Zintan frees Saif al-Islam


Saif al-Islam Gaddafi during an interrogation procedure on 22 June, 2014.   Saif, whose whereabouts are not known, was last seen by an independent international observer in June 2014.

ICC prosecutor Fatou Bensouda said:

“I call on Libya and all other States, if in a position to do so, to immediately arrest and surrender Mr Gaddafi to the ICC.”



[June 11]

The Abu Bakr al-Sadiq Brigade, a militia of former rebels that controls the town of Zintan in western Libya, said Saif al-Islam was freed on June 9 “the 14th day of the month of Ramadan”, under an amnesty law promulgated by the parliament based in the east.   “We understand that a couple of days ago, a deputy justice minister of the government affiliated to the Tobruk-based parliament visited Saif al-Islam Gaddafi in the jail in Zintan and demanded his immediate release,” said Abdelwahed.   HoR, which does not recognise the other two governments’ leadership, is backed by renegade General Khalifa Haftar.

[ May 24  Manchester bomber connected to Saif al-Islam? ]


Saif al-Islam

Salman Abedi, 22. The Manchester bomber’s parents were Libyan refugees who returned in 2011 following Gaddafi’s overthrow, leaving only Salman and his older brother Ismail behind.   “He went to Libya three weeks ago and came back recently, like days ago.”   A group of Gaddafi dissidents, who were members of the outlawed Libyan Islamic Fighting Group (LIFG), lived within close proximity to Abedi in Whalley Range.  The LIFG was effectively defeated on its home turf , Eastern Libya, by 1998. Its cadres fled first to Sudan and Afghanistan and Iraq where hundreds joined al-Qaida. It was officially disbanded in 2010.   At its peak the group had 1,000 active members, training camps in Afghanistan and a network of supporters and fundraisers in Libya, the Middle East and Europe.   In 2007, imprisoned LIFG leaders began a series of two-year talks with Saif al-Islam Qaddafi, the son of Muammar Qaddafi. These discussions were a result of an initiative led by Saif al-Islam Qaddafi.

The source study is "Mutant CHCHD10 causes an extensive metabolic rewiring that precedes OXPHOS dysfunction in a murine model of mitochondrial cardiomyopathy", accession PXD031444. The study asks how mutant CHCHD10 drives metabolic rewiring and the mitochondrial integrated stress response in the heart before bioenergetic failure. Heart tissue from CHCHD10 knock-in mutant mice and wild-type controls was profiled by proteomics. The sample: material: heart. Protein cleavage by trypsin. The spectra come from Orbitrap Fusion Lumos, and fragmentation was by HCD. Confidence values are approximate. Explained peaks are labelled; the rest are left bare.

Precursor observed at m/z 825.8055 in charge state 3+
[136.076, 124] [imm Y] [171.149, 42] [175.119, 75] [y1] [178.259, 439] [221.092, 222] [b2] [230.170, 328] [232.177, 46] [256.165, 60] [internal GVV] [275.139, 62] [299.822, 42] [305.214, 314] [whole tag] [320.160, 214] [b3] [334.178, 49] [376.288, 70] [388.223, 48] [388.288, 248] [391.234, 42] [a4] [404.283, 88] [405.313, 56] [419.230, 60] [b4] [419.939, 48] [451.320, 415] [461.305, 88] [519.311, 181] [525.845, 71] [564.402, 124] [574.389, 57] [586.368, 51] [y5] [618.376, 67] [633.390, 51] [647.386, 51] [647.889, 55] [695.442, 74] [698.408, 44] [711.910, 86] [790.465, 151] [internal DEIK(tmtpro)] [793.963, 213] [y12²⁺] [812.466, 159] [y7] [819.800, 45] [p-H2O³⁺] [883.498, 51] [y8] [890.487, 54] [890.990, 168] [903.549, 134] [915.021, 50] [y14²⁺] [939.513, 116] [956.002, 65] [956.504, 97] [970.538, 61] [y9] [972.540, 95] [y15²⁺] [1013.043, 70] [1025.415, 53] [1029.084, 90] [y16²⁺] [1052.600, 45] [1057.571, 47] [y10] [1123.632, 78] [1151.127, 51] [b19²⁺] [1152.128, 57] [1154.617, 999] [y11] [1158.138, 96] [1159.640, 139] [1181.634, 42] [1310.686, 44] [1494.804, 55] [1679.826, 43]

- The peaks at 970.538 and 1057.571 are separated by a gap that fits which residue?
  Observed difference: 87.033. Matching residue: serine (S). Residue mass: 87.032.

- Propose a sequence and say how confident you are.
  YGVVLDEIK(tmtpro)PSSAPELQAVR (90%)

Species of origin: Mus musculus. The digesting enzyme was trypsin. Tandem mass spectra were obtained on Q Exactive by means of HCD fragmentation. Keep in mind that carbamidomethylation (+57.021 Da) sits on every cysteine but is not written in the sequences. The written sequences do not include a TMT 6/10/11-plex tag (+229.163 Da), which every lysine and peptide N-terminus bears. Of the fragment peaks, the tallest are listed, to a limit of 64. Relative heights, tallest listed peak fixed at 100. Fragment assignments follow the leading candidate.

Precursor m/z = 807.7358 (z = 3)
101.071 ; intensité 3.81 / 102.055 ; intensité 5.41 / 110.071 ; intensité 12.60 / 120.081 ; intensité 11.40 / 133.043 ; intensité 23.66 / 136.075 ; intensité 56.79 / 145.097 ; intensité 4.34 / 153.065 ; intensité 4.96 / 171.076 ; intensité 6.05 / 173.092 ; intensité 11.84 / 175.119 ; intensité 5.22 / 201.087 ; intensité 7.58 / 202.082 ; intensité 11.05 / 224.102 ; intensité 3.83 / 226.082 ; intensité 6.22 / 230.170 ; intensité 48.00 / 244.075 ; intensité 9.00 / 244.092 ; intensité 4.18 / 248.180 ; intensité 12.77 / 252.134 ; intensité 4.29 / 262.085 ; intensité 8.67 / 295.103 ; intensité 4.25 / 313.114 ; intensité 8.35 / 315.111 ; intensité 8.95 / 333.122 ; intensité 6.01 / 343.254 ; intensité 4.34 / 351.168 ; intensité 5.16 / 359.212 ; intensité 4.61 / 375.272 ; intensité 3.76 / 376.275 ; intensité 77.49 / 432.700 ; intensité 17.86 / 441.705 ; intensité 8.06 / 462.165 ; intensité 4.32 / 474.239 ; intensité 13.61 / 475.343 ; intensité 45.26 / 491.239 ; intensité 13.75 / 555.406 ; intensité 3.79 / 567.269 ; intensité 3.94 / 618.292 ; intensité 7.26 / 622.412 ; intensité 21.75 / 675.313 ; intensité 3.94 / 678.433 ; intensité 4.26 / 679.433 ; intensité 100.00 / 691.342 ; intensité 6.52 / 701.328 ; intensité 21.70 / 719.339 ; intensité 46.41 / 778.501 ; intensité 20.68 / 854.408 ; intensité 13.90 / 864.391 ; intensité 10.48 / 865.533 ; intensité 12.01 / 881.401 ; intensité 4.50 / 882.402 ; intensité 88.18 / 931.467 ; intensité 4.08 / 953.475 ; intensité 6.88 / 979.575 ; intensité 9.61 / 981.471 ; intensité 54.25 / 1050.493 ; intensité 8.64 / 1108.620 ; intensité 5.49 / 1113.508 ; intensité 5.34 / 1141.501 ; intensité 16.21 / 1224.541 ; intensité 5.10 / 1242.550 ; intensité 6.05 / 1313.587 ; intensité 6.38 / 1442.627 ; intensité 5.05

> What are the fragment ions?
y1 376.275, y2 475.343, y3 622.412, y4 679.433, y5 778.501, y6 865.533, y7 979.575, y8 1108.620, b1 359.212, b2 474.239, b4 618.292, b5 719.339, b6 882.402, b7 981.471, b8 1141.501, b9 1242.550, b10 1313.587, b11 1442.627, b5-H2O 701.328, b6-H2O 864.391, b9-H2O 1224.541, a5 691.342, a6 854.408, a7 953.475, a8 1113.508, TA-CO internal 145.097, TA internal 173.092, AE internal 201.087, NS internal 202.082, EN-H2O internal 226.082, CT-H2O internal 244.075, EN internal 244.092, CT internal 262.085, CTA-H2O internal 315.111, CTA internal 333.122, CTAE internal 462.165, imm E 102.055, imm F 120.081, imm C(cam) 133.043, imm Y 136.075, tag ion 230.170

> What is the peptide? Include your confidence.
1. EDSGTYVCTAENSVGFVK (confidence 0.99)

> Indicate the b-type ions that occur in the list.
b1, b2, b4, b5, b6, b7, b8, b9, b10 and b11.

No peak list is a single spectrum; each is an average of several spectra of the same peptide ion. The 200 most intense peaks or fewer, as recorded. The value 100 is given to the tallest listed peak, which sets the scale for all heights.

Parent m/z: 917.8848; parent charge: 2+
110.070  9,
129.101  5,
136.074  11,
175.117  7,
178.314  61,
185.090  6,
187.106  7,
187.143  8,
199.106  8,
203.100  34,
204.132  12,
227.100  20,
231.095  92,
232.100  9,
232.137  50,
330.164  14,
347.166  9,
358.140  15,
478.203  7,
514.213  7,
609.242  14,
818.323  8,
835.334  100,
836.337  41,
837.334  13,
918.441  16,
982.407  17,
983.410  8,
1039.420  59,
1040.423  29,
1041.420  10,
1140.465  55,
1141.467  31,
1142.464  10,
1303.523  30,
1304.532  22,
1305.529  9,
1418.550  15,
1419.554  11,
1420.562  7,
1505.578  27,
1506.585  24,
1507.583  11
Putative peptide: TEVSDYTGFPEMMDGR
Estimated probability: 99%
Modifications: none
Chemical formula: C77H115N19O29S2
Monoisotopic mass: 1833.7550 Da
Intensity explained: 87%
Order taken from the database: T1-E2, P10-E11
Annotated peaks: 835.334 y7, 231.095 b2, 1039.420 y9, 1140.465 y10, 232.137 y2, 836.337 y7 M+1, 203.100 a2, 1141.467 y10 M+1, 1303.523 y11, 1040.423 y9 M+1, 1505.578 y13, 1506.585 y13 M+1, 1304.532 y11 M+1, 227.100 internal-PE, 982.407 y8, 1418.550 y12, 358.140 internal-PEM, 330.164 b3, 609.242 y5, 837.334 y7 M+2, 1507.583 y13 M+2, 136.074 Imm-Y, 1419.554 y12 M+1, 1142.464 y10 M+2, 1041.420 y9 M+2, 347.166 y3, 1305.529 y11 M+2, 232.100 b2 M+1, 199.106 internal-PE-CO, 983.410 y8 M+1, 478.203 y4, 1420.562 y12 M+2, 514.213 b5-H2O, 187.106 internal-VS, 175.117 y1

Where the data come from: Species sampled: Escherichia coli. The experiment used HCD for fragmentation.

In July 2016, one of Saif’s lawyers Karim Khan claimed that his client had been freed on 12 April of that year and transferred to a secret location after the government quashed his sentence, and that he would now petition the ICC to drop all charges against him. The claim hasn’t been independently verified. A Zintan military source denied that he had been released.

[April 30 2016 Gaddafi family in Oman]

Aisha Gaddafi moved to South Africa?

Aisha Gaddafi moved to South Africa?

Aisha Gaddafi on Google +

[March 28 2013]
Oman has granted asylum to some members of Muammar Gaddafi’s family, two of whom are wanted by Interpol, an Omani official said on Monday, but Libya said it was too early to talk about any possible extradition requests.